Should I Buy One?
If you’re doing a lot of macro photography in the field, or are shooting a lot of relatively close-up portraits or fashion images, then a ring flash can be a good investment. They don’t come cheap, however, so make sure you really need one before buying unless you have money to burn.
One way to see how much you’d use a ring flash, or if you even like the lighting effect it gives your particular photographic style, is to try before buying. If you have a photographic rental shop nearby, you can rent one, or you can also get an attachment for a normal shoe-mounted flash that (sort of) turns it into a ring flash by diffusing and bending the light around the lens. You can also try this DIY tutorial to create your own budget ring flash using a standard external flash unit and a couple of plastic bowls.
Craft and hobby stores also sell a kind of work lamp with a circular light surrounding a magnifying glass. If you take the glass out, you can use the lamp as a makeshift ring light, though obviously it's not portable and would only be useful in a home studio where you can plug it into a wall socket. You may also find that a desk lamp doesn't produce enough light for your purposes. Make sure to check what kind of bulb is used in the lamp and compensate with filters or camera settings, or remember to adjust the color balance in your photo editing software later as different bulb types will produce different color casts in the image.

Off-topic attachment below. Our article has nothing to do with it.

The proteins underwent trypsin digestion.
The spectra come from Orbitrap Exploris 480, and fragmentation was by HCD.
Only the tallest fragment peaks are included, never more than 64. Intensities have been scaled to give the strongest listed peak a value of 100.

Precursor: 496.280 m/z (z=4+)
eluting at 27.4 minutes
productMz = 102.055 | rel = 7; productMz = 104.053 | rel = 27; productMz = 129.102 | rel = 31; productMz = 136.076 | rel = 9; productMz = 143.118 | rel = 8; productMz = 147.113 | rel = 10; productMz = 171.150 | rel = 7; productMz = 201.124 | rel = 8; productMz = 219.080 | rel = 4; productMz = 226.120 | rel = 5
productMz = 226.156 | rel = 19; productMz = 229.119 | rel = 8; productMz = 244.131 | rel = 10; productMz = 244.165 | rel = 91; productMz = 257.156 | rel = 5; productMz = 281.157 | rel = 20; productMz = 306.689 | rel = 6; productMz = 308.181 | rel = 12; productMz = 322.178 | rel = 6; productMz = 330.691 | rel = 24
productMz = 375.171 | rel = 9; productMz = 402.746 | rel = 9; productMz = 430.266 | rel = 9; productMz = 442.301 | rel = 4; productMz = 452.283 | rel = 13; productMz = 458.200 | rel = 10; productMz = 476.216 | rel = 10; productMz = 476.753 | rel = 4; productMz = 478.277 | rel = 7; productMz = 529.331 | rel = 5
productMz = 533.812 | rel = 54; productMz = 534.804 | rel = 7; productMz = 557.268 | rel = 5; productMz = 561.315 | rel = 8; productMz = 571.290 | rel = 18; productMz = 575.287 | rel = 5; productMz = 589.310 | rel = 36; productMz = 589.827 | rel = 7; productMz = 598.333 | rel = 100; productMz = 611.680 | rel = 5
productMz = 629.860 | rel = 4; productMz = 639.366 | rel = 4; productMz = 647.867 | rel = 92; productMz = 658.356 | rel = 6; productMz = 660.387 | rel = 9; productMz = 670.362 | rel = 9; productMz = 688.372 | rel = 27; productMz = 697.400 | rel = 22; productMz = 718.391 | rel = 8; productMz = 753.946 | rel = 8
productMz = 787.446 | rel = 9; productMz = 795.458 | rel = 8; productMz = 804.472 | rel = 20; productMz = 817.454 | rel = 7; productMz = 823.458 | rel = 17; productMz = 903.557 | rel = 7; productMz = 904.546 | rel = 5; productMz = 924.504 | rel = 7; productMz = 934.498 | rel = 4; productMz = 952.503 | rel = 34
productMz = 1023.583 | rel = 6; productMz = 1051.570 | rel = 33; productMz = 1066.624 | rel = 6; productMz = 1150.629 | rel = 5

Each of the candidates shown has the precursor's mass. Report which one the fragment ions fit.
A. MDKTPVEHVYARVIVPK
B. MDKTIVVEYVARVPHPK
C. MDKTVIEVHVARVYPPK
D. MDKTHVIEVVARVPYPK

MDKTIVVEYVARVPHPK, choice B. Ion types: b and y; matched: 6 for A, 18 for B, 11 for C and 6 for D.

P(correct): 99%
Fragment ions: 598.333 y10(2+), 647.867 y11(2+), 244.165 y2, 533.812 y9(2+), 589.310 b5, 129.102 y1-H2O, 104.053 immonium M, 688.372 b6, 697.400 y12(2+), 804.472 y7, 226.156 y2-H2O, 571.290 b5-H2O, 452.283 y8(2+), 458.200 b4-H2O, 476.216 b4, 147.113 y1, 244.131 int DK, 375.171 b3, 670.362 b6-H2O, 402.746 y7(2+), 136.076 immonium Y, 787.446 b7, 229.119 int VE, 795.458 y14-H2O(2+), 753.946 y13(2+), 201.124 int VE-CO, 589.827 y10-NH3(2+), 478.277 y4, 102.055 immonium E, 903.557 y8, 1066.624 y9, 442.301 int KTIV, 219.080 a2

Once you've tried a ring flash, either by renting a real one or constructing a makeshift unit, you'll soon discover if you find yourself reaching for it all the time. Then you’ll know investing in one might be worth the money. If the makeshift one works well enough, though, you could spend the money on something else.